Easy Meals to Eat Before Chemotherapy Treatments

Aug 8 • 2014
Easy Meals to Eat Before Chemo

A well-balanced, nutritious diet is a very important part of every cancer patient’s treatment plan. Unfortunately, chemotherapy can alter a person’s appetite, making it difficult to maintain a healthy diet.

Cancer treatment and even the type of cancer can affect your appetite in various ways. Side effects include little to no appetite, inconsistency in food preference, sore mouth or throat, nausea and vomiting.

Eating a small meal before chemotherapy treatment has helped prevent some of the side effects listed above. Here are five suggestions for easy meals to eat before treatment:

  • Blueberry Banana Smoothie – Blend one banana, ½ cup blueberries, ¼-½ cup Greek yogurt, ½-1 cup of milk of your choice and ice. This smoothie is packed with protein and antioxidants.
  • Blueberry Health Muffins – This light, but filling snack has vitamins, protein, antioxidants and fiber. You can make a large batch ahead of time to keep in the freezer and defrost as needed.
  • Creamy Mac and Cheese – Nothing beats comfort food when you aren’t feeling your best, and this recipe from the American Cancer Society is a delicious meal the whole family can enjoy. It’s also good for patients who have experienced weight loss and mouth soreness.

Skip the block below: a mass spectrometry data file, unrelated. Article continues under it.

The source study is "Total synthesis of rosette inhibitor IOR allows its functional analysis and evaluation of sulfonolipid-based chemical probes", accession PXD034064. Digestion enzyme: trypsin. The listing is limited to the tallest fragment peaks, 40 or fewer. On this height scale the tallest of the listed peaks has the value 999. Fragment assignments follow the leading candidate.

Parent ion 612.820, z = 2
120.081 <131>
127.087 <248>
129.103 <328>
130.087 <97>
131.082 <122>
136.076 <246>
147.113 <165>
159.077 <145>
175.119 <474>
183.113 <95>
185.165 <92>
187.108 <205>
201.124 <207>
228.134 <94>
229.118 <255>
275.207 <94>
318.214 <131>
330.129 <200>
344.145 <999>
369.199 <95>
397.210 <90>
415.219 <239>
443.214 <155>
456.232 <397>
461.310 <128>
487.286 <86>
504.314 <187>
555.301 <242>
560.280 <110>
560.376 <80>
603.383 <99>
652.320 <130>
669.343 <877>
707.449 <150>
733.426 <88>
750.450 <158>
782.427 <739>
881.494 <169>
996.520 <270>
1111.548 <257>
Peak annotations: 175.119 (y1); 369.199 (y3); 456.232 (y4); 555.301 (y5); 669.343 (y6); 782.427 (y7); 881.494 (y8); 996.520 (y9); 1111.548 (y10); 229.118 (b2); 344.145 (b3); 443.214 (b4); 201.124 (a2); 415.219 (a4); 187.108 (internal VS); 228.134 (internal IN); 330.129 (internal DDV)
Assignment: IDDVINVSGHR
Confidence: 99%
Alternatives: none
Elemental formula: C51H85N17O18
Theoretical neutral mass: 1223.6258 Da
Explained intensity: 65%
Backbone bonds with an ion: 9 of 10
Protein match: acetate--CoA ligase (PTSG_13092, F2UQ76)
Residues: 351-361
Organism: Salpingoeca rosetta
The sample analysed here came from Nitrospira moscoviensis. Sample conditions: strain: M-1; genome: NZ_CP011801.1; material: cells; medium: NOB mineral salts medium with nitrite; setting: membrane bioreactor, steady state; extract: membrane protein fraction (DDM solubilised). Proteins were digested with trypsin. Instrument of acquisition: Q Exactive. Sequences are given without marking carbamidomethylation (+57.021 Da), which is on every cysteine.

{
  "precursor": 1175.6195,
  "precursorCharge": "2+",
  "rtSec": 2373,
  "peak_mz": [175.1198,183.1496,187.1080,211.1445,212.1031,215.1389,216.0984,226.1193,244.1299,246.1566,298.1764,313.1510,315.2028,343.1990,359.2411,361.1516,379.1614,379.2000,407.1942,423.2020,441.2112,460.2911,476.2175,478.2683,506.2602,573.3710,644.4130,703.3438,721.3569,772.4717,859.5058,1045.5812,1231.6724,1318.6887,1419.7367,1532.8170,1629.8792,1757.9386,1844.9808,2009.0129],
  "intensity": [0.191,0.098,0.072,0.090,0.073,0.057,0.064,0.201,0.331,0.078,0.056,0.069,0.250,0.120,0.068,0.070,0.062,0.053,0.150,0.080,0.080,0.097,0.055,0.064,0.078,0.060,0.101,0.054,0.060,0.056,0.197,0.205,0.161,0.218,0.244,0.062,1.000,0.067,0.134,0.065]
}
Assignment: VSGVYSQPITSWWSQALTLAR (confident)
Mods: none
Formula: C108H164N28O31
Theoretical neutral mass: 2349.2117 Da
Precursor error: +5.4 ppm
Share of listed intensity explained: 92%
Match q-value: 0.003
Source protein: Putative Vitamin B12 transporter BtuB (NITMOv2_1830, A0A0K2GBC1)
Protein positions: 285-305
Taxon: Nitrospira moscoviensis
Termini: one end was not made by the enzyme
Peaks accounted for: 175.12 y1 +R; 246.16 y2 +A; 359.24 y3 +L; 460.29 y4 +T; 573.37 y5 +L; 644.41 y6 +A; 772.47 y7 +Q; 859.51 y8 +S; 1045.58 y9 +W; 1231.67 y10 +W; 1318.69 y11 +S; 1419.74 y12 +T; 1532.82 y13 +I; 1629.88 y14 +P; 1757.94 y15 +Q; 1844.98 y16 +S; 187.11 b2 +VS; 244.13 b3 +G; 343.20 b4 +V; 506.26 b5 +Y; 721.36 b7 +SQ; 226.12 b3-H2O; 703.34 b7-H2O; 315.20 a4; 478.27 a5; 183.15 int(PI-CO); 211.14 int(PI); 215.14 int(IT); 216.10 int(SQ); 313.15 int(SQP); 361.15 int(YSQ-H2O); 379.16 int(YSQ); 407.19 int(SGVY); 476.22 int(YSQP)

• White Winter Minestrone Soup – Chock-full of vegetables, this soup is packed with nutrients. The fiber from the vegetables and beans will keep you feeling full, even if you can’t eat a lot.
  • Quinoa Risotto Primavera – This light dish is easy to make and is loaded with vegetables and protein, despite the absence of meat. Quinoa is a superfood that adds protein and fiber.


Want more recipe ideas? Check out these additional protein shake and soup recipes from the American Cancer Society.

Talk with your health care team to ensure you’re meeting your nutritional needs during treatment. If the treatment is making your mouth or throat sore, inform your physician. There may be a medication to help soothe the discomfort enough so you can eat a small meal.


Recommended review by an oncologist